WHO approves male cut device
THE World Health Organisation has approved the use of male circumcision devices to supplement the shortage of personnel. The body, however, restricts its use to countries which were doing research on the use of the device until active surveillance has been done. WHO technical advisory group on innovation of male circumcision said it has approved the use of the elastic ring device in Rwanda subject to approval by the national programme among men aged 18-years and above.
The elastic ring device causes necrosis of the foreskin over one week through controlled radial compression. “Active surveillance of the first 1,000 clients to identify and record all adverse events and side-effects based on standardized definitions," says the advisory group. The team rejected the use of another device in the same country pending a series of more studies.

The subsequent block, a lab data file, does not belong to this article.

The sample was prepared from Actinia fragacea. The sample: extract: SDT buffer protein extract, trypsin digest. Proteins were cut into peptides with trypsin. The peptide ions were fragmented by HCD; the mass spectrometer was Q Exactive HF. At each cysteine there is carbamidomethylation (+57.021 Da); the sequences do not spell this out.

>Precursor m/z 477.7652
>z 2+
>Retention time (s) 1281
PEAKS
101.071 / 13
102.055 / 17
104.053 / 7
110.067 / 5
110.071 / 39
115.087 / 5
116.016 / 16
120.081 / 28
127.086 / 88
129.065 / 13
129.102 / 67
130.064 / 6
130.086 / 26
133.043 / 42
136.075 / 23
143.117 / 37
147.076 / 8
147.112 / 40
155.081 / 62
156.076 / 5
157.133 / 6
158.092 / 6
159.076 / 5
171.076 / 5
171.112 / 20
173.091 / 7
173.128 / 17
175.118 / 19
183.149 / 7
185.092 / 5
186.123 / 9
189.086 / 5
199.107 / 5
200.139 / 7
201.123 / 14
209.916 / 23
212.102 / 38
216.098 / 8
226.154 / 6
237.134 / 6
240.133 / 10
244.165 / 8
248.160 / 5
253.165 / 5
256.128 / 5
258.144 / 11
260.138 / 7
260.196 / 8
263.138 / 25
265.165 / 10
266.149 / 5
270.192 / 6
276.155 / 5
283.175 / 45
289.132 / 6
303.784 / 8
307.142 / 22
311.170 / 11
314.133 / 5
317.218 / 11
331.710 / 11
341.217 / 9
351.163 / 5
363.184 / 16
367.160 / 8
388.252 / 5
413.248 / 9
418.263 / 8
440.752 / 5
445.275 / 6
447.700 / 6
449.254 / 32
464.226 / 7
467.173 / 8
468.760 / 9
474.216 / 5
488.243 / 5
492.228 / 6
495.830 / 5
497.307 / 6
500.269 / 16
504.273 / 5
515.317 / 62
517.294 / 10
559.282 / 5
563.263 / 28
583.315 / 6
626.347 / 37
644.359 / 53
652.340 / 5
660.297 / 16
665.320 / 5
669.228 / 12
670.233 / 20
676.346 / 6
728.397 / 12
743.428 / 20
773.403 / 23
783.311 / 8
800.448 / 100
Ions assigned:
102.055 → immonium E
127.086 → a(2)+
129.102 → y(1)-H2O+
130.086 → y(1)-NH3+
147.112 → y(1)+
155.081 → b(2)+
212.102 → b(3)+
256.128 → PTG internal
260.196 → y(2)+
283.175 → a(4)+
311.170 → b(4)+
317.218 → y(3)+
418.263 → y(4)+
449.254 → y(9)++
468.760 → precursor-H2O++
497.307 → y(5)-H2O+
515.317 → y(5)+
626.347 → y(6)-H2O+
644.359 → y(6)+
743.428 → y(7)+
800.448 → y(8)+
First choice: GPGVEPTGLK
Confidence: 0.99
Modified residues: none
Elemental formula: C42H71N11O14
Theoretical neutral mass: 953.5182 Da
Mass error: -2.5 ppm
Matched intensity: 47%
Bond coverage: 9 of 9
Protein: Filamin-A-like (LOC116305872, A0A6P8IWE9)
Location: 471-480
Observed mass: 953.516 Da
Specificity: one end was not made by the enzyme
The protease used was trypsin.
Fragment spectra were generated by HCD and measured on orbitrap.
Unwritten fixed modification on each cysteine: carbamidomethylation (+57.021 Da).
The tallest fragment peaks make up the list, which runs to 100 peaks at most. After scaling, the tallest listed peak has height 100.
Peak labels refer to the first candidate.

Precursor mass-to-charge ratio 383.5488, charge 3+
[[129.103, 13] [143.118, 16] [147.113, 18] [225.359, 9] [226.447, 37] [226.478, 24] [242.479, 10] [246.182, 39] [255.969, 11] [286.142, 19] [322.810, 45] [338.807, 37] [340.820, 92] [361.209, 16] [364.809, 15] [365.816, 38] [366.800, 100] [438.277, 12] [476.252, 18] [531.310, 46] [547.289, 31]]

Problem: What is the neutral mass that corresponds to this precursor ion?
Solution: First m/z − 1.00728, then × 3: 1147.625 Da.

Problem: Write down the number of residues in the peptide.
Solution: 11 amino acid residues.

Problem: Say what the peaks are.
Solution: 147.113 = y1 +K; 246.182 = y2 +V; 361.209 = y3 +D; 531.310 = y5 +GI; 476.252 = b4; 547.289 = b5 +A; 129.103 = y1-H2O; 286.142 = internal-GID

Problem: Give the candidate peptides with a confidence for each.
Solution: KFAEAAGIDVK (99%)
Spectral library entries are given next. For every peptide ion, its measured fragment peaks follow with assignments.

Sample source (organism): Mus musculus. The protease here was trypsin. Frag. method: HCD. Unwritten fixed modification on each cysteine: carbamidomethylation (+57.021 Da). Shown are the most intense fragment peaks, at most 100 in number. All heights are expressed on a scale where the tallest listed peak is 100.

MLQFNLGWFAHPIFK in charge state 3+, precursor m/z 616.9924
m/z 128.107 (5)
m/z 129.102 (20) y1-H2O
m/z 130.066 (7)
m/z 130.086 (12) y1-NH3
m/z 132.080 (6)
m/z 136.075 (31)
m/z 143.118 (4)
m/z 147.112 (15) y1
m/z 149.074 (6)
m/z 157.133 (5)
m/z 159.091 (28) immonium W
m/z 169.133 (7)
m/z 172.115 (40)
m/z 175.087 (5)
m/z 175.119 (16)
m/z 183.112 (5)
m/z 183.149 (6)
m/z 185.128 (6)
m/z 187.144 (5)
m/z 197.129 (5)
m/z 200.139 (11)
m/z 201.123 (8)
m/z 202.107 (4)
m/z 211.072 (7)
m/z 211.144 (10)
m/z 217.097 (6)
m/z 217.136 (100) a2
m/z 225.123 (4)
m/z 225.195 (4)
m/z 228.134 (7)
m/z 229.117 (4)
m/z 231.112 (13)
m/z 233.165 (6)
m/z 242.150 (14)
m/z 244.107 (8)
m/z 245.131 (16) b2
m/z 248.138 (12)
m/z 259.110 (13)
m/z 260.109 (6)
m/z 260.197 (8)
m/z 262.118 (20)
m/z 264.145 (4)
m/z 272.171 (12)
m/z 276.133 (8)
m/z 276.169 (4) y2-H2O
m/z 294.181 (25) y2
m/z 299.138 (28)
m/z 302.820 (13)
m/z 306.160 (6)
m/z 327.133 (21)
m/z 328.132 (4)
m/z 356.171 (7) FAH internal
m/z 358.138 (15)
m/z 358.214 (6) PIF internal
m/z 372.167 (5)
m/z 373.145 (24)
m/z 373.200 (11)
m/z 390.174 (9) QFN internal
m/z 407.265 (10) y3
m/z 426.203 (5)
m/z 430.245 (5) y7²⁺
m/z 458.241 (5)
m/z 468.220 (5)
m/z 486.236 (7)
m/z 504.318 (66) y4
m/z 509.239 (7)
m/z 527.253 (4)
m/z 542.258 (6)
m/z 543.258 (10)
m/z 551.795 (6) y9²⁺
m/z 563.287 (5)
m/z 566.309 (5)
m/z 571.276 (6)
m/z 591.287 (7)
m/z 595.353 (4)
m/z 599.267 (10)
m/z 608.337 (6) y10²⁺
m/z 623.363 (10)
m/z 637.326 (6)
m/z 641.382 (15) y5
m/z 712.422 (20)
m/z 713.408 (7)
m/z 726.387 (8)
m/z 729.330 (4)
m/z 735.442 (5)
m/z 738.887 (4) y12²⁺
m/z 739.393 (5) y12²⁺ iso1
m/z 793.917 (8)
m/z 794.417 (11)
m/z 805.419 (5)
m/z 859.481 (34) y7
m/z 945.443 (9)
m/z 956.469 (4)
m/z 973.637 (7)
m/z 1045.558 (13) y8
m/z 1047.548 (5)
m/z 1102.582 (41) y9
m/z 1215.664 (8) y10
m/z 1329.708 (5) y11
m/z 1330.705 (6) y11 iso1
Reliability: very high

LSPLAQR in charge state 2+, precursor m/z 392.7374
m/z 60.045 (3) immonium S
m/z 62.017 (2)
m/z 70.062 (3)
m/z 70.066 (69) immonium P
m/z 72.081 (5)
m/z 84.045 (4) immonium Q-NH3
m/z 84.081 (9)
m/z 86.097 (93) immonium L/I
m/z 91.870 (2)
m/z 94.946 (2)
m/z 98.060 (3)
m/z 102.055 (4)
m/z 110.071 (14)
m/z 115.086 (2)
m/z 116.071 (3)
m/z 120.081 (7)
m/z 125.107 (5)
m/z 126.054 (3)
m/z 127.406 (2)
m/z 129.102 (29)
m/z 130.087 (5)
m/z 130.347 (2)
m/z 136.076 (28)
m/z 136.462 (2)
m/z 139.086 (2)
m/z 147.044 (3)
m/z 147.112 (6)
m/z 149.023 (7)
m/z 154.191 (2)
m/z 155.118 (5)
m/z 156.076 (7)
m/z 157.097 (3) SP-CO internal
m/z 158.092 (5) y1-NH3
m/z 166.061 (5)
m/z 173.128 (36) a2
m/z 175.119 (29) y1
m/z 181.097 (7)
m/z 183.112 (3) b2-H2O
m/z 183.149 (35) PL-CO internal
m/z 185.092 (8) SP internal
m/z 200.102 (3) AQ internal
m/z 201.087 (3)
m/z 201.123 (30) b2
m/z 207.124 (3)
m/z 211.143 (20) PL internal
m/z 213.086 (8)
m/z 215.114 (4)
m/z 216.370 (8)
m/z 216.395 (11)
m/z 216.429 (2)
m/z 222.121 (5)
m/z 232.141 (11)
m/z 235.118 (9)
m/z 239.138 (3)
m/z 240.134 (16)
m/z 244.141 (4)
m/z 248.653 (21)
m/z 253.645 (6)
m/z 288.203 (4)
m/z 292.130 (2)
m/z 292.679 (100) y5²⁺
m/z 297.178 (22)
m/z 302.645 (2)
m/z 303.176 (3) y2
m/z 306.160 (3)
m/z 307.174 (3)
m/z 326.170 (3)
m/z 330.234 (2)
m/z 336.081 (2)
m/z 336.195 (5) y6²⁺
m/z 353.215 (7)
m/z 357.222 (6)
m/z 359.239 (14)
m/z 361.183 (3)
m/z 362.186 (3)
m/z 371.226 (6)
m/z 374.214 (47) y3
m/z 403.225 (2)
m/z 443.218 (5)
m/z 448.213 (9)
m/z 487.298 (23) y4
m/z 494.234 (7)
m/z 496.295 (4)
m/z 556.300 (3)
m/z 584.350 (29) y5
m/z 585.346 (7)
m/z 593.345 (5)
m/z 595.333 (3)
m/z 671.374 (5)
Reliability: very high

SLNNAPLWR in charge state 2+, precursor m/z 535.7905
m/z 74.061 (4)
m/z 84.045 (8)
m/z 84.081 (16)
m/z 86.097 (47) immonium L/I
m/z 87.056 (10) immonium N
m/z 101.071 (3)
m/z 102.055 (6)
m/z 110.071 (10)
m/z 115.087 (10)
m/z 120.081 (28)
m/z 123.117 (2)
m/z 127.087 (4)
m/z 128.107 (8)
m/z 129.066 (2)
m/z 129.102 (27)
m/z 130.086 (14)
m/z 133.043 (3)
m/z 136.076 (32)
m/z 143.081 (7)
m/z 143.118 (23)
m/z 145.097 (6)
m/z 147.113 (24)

In March 2007, WHO and UNAIDS recommended male circumcision as an efficacious intervention for the prevention of heterosexually acquired HIV infection in men but the scale up have been low due to higher demand for male circumcision. “Specifically, the number of physicians and surgeons available to perform the procedure is low, and the time and equipment required for the currently recommended standard surgical methods are substantial, “said the advisory group.
Kenya is researching on the use of Shang ring in Homa Bay day district, while Rwanda is researching two other devices. Many researches are ongoing to identify innovative methods that are simpler, less resource-intensive, and usable by non-physician providers, acceptable to clients and providers, and as safe as standard surgical male circumcision.